3. How is the texture cache constructed (I'd suppose different hardware would have different implementations, but wouldn't there be some similarities)? From what I've read, texture memory is just global memory with a dedicated special texture cache that is designed for better memory access when threads in the same warp read data that is near each other in 2D space. What constitutes as being "near" in 2D space? If a thread requests data from (5,5), what data ultimately gets sent to the cache along with it? Does it depend on the data type as well? If your warp size is 32, what type of grid pattern would you use to most efficiently read/write to each texel (2x16, 4x8, 8x4, etc.)?   The documentation on global memory access is quite detailed, but I can't seem to find much about texture memory access (maybe because the implementation varies too much from hardware to hardware).
  4. What's the best way for creating a g-buffer? Most of the documentation I've read suggest rendering the scene geometry normally and then writing to multiple render targets. A drawback to this method is that render targets have to be in the four 32-bit value format. This could waste memory space and bandwidth if you're not writing a multiple of four 32-bit values. Also, it restricts the geometric data alignment to single rows (where each row starts at xmin and increases to xmax with the same y value), when small tiles might be better for coalesced memory access later on in a compute shader.   Is it a better idea instead to write to a structured buffer? How would you go about doing the depth testing to ensure that the final value written into the structured buffer is actually on top? I would think one method would be to explicitly read the depth buffer, compare the values, then write to both the depth buffer and g-buffer if the test passes. The other option would be to define the earlydepthstencil attribute so that only fragments that pass the depth test can invoke the pixel shader (which writes the value to the g-buffer). Does this actually work? Are there major setbacks to this method?
  5. What's the best way to go about displaying an image calculated in a compute shader to the screen? Is it possible to write directly to a render target from the compute shader? Or would you have to write the results to a 2D UAV texture, then somehow swap that into the back buffer? I suppose writing to a RWTexture2D<float4> is the way to go, but how exactly would you set up the swap chain for this?   The only way I can get it working right now is to write into a 2D UAV texture, then render a rectangle to activate the pixel shader, which then reads from the texture and writes those values to the render target. Obviously, I would like to avoid this method because it requires unnecessary switching between the compute shader and pixel shader, which impacts performance.
  6. Thanks for the insightful and detailed responses, everybody. Do you think that future versions of hlsl would support this though? Even with the differences between amd and nvidia architecture, I would think that it wouldn't be too hard to create an assembly instruction that would result in using the fast trig functions with nvidia hardware while using the normal trig options with amd hardware. Doesn't the JIT compiler know what hardware is being used? I don't think the compiler should use the fast trig functions without being explicitly told to do so, because accuracy may be important for some applications. I just don't understand why there wouldn't be an assembly instruction for this. Just because the function isn't supported by both vendors shouldn't mean it can't be exploited by hlsl at all. There just needs to be an assembly instruction that uses fast trig operations when the available hardware is detected. Seems simple to me... but then, I'm no expert.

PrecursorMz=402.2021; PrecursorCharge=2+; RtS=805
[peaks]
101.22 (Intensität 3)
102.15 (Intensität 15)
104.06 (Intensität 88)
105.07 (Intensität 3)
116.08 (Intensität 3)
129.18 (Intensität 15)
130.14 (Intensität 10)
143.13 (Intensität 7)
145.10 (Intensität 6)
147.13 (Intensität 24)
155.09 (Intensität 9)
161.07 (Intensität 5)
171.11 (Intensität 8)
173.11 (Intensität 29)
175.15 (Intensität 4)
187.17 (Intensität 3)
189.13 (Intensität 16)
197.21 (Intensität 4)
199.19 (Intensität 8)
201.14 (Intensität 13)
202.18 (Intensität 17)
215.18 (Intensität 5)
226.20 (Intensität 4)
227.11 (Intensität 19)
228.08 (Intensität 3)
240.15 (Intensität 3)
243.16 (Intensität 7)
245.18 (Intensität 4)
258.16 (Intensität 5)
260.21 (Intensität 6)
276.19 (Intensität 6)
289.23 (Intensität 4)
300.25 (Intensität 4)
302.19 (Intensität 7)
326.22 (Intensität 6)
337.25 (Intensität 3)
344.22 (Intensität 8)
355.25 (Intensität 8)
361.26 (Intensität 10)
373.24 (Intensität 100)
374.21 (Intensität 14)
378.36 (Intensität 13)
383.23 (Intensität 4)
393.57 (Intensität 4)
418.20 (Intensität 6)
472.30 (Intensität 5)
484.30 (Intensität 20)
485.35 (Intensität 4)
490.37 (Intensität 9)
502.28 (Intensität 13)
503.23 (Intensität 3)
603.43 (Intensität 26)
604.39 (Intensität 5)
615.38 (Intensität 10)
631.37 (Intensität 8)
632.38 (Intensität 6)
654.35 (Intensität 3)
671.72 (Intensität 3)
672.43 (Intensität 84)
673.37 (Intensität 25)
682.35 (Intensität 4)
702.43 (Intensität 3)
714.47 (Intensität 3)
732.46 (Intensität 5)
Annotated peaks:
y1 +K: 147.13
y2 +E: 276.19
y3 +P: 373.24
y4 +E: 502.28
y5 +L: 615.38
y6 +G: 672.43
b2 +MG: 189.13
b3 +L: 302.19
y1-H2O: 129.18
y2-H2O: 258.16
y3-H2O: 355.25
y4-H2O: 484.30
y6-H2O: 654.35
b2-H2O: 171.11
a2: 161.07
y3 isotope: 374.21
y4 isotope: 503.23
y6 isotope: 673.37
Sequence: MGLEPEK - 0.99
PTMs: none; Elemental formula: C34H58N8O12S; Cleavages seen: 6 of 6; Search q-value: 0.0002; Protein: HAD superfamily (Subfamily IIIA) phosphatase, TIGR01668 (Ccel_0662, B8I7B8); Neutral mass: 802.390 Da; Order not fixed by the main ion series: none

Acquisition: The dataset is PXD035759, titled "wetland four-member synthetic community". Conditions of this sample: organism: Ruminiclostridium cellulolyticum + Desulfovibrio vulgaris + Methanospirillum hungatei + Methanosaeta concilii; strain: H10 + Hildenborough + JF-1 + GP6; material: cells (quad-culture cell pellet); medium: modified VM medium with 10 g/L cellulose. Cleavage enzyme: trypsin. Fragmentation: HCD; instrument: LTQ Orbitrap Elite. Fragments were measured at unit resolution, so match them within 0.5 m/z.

7. So I'm assuming no one knows the hlsl functions (I thought it might've been some [attribute] modifier). Strange thing is CUDA has a bunch of functions that sacrifice accuracy for speed, including square roots, exponentials, and trigonometric functions. This is detailed in the CUDA best practices guide under instruction optimization: http://docs.nvidia.com/cuda/cuda-c-best-practices-guide/index.html I suppose it might just have a larger math library than hlsl.
  8. Does hlsl have access to fast trig functions that sacrifice accuracy for speed? I know CUDA has __sinf(x), __cosf(x), etc. which can be an order of magnitude faster than the sinf(x), cosf(x) counterparts. I swore I read it somewhere before, but I just can't find it on google or msdn anymore.
  9. I'm trying to remove the effects pipeline from my program and have realized that I have no idea how to load a precompiled shader without the effects functions. I've found example code that uses D3DReadFileToBlob, but that is only available in the Windows 8 SDK (I'm using the June 2010 SDK). I've even tried linking to the d3dcompiler.lib in the Windows 8 SDK, but still can't use the function. Right now, I'm attempting to read in the file through std::ifstream into a std::vector<char>, then use CreateVertexShader(). Is this the right way to go? Also, how do I set up the input layout afterwards? Most of the examples I see store the byte code in a ID3DBlob, so they are able to use ID3DBlob::GetBufferPointer() to retrieve the void *pShaderBytecodeWithInputSignature required in the CreateInputLayout() function. My byte code is stored in a vector<char>, so how do I do this? Can I create a ID3DBlob from a vector<char>?